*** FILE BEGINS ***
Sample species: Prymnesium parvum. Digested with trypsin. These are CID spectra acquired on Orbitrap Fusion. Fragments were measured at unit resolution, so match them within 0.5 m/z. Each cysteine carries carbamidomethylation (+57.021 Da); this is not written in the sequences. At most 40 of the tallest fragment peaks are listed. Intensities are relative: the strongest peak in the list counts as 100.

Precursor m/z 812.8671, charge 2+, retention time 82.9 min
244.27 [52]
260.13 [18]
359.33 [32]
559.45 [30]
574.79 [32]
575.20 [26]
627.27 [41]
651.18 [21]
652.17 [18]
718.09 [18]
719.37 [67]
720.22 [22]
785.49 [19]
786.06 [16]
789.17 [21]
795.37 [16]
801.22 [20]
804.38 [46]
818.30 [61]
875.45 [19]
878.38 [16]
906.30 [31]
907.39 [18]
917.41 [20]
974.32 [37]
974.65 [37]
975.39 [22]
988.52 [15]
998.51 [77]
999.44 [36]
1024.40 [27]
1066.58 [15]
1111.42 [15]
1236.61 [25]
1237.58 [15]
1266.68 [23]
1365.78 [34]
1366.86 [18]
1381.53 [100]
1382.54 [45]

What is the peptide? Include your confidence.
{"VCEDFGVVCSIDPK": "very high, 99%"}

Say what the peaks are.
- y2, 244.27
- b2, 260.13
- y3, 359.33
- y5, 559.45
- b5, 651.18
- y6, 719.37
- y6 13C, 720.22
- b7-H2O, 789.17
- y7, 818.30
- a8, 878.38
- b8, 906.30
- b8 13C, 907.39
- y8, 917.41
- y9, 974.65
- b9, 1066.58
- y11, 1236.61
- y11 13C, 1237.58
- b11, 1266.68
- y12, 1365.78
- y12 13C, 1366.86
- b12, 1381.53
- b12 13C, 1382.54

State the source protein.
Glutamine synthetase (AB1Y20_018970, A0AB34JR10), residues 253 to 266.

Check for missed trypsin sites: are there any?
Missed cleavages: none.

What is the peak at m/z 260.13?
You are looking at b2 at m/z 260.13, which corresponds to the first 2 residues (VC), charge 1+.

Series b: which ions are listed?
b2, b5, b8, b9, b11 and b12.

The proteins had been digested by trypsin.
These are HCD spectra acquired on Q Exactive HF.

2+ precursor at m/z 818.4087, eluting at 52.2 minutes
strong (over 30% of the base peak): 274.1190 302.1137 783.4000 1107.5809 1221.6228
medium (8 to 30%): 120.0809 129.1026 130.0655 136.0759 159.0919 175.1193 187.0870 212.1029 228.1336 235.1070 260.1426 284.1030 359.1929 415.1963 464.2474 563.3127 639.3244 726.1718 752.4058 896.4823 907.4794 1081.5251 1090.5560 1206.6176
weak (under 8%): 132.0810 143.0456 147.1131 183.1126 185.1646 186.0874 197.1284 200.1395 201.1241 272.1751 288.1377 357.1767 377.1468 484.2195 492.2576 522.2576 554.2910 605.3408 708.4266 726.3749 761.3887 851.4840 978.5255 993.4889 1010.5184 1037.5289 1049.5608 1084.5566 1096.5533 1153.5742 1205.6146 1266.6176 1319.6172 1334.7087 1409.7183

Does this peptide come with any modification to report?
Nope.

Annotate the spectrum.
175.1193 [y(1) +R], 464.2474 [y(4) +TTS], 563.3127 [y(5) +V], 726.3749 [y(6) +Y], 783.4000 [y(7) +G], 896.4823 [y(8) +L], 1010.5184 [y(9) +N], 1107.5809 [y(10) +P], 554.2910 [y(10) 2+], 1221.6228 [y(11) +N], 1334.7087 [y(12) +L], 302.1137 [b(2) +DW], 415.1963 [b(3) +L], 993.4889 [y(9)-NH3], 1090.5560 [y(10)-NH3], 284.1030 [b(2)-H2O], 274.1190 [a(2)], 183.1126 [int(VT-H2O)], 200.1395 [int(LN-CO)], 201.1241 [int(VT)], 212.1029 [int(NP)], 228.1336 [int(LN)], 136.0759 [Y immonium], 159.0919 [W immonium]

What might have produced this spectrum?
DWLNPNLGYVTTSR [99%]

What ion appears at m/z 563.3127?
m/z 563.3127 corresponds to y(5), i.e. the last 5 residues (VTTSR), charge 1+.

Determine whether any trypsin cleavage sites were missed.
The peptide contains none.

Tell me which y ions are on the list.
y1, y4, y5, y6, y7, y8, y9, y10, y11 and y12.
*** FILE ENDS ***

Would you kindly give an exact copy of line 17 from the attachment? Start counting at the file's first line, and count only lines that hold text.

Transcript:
789.17 [21]